The Financial Stability Board, which coordinates regulation for
the Group of 20 leading economies, is already working on a reform of
interest rate benchmarks after the Libor interbank rate-fixing
"The FSB is in the process of defining the work it will do on issues
around FX benchmarks," the Swiss-based agency told Reuters in an
Britain's Financial Conduct Authority (FCA) and the U.S. Department
of Justice have been investigating allegations that traders at some
of the world's biggest banks manipulated the largely unregulated
$5.3 trillion-a-day foreign exchange market.
The continuing probe into the Libor interest rate brought to light
how easy it is to manipulate the widely used benchmark and has
already triggered heavy fines for banks including UBS and Barclays.
The London interbank offered rate, known as Libor, is compiled from
banks submitting quotes for interest rates at which they say they
could borrow and is published by the British Bankers' Association.
The FSB last July set up two groups to make recommendations to
reform Libor and similar rates, which underlie trillions worth of
contracts ranging from student loans and mortgages to complex
One group consists of regulators, and another — chaired by Darrell
Duffie, a finance professor at Stanford University — brings together
market participants. The groups are due to make recommendations in
A U.S. market regulator has said Libor should be scrapped because it
is based on a hard-to-control survey of market participants. Others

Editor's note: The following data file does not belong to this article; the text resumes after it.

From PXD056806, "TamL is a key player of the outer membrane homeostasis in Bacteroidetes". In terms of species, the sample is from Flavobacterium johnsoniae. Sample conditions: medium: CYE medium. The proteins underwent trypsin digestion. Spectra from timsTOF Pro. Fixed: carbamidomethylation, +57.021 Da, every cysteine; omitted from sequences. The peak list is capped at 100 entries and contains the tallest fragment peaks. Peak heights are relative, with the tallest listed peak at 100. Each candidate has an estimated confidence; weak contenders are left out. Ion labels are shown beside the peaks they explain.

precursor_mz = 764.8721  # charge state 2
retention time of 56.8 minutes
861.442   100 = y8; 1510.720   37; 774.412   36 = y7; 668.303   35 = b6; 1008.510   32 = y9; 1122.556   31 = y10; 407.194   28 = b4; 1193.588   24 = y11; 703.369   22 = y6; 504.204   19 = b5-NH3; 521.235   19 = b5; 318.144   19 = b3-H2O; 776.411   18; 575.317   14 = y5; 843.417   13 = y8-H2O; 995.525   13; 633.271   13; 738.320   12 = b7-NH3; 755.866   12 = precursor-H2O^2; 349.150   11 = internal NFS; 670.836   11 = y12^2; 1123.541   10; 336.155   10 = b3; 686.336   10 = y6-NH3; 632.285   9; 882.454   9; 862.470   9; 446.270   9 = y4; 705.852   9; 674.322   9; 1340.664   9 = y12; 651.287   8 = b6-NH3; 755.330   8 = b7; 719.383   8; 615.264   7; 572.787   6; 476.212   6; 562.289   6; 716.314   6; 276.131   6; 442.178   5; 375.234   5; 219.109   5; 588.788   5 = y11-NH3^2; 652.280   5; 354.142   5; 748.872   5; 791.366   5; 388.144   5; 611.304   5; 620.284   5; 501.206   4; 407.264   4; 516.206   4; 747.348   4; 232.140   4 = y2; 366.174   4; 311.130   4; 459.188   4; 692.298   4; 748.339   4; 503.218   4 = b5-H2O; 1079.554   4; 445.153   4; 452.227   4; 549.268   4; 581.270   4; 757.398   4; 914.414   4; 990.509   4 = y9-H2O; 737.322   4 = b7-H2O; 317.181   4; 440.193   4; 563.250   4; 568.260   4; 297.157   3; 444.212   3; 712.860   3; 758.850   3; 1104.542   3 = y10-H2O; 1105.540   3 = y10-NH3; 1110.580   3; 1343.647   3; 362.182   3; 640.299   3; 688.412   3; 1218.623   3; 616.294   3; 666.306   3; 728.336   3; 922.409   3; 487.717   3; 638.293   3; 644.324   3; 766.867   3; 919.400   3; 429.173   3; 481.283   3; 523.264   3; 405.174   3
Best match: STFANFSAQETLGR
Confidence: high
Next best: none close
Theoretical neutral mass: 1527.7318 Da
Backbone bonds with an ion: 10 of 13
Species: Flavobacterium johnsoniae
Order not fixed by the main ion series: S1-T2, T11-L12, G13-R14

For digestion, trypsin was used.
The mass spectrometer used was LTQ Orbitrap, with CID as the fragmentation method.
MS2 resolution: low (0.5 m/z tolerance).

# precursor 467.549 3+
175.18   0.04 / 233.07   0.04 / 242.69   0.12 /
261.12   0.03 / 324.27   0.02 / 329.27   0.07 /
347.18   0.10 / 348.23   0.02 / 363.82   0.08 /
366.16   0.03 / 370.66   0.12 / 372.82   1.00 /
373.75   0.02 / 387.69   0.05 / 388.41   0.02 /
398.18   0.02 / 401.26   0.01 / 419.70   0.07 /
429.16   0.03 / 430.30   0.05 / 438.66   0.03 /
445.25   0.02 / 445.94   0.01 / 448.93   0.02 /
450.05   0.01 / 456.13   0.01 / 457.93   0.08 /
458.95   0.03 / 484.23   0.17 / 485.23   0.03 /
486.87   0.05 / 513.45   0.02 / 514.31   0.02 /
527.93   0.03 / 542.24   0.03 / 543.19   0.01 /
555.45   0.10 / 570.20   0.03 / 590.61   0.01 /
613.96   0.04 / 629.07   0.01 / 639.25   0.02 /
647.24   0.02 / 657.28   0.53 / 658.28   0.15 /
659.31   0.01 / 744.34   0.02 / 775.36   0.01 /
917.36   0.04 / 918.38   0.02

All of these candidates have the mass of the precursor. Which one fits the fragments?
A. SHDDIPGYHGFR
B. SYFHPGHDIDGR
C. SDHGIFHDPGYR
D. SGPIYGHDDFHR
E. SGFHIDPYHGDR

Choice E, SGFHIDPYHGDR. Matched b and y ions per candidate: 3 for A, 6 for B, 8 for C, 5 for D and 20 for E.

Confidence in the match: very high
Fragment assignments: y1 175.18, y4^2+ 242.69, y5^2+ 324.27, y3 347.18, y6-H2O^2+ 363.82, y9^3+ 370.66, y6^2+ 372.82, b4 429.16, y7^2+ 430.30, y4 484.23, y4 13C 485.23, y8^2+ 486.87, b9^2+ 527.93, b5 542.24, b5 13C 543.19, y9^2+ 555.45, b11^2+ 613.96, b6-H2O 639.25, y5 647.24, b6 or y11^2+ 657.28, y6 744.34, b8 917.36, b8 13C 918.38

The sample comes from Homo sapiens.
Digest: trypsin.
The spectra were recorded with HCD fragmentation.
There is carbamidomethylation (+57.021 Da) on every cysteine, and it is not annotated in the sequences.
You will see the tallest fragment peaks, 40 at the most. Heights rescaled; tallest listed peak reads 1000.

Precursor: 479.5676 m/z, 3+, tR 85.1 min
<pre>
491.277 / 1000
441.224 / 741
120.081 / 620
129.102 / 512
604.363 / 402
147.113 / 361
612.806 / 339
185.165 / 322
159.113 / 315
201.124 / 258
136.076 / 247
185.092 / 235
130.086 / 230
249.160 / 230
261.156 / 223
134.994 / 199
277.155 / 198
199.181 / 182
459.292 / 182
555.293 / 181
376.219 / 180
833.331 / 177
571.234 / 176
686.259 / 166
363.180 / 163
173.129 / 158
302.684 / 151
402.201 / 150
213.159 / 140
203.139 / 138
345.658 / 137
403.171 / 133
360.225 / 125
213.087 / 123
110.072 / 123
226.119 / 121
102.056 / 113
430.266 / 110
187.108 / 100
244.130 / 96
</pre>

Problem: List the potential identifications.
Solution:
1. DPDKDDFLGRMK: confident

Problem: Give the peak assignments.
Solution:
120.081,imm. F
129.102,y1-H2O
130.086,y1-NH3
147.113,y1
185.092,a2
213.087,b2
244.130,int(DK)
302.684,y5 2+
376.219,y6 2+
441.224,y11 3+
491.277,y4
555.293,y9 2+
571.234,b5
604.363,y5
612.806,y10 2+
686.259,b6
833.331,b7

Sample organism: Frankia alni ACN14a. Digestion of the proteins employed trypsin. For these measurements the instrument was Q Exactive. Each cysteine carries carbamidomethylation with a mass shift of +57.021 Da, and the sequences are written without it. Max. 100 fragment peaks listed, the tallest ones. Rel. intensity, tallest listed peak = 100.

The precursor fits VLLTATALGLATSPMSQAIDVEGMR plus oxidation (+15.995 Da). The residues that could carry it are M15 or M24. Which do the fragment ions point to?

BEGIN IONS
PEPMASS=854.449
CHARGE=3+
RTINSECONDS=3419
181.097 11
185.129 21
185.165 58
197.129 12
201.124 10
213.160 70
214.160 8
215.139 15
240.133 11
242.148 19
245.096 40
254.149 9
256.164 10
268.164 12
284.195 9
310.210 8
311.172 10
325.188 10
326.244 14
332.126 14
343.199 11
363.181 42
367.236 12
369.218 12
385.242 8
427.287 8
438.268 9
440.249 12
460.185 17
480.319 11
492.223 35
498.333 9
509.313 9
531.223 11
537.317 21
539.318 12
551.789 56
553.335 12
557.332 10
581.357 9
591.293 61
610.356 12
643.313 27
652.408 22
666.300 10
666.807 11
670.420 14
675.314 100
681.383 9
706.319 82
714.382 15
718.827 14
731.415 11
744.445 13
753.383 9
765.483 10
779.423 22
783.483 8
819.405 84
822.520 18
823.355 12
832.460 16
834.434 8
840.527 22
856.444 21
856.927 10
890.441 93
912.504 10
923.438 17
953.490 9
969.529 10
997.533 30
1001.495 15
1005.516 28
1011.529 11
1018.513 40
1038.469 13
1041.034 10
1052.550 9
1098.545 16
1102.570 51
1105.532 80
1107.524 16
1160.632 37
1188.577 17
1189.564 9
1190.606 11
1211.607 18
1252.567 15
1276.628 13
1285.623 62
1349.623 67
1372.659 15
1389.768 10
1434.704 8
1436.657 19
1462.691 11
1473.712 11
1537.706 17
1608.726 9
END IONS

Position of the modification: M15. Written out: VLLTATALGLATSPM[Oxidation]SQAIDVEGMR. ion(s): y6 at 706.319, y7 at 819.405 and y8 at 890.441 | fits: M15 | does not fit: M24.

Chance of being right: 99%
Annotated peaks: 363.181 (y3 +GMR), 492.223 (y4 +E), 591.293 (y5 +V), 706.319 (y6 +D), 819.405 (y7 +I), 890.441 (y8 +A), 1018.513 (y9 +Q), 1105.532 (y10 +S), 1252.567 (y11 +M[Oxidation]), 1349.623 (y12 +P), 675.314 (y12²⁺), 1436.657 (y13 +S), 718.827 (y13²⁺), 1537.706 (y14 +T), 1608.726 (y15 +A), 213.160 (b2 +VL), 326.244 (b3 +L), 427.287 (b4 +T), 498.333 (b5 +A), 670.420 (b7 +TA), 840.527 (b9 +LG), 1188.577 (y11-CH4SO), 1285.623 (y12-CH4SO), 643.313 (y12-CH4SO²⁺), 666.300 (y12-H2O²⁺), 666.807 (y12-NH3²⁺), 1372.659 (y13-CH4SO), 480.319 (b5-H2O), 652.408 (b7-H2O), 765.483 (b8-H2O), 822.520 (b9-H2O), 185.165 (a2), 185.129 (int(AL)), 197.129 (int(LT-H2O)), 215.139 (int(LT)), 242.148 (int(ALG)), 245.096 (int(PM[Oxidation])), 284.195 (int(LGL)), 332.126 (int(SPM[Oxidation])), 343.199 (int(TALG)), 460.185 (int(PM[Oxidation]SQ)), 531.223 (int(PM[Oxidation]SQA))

take a less drastic stance, because the benchmark is so widely
The FSB is expected to announce the efforts to look at foreign
exchange markets "pretty rapidly," a source familiar with the
situation said, but has not yet decided who would be in charge or
what shape the work would take.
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"That is something for the FSB to decide and they would delegate to
whomever they felt was suitable," this person said, asking not to be
identified by name.
In the foreign exchange probe, groups of senior traders are alleged
to have shared market-sensitive information relevant for the popular
WM/Reuters "fix," or London fix, which is set at 4 p.m. London time,
using actual trades.
WM/Reuters rates are compiled using data from Thomson Reuters and
other providers and are calculated by WM, a unit of State Street
Thomson Reuters is the parent company of Reuters News, which is not
involved in the fixing process.
In an effort to avoid the further wrath of authorities, banks with
major currency operations such as Citi, Deutsche, JPMorgan and
others have curtailed the use of chatrooms widely used by these
The FSB's recommendations, which will carry huge weight in the
market, mark a shift from December, when FCA Chief Executive Martin
Wheatley said any effort to regulate the market "would be a big
policy change," and that regulators were at a very early stage.
(Reporting by Douwe Miedema; editing by Karey Van Hall and Leslie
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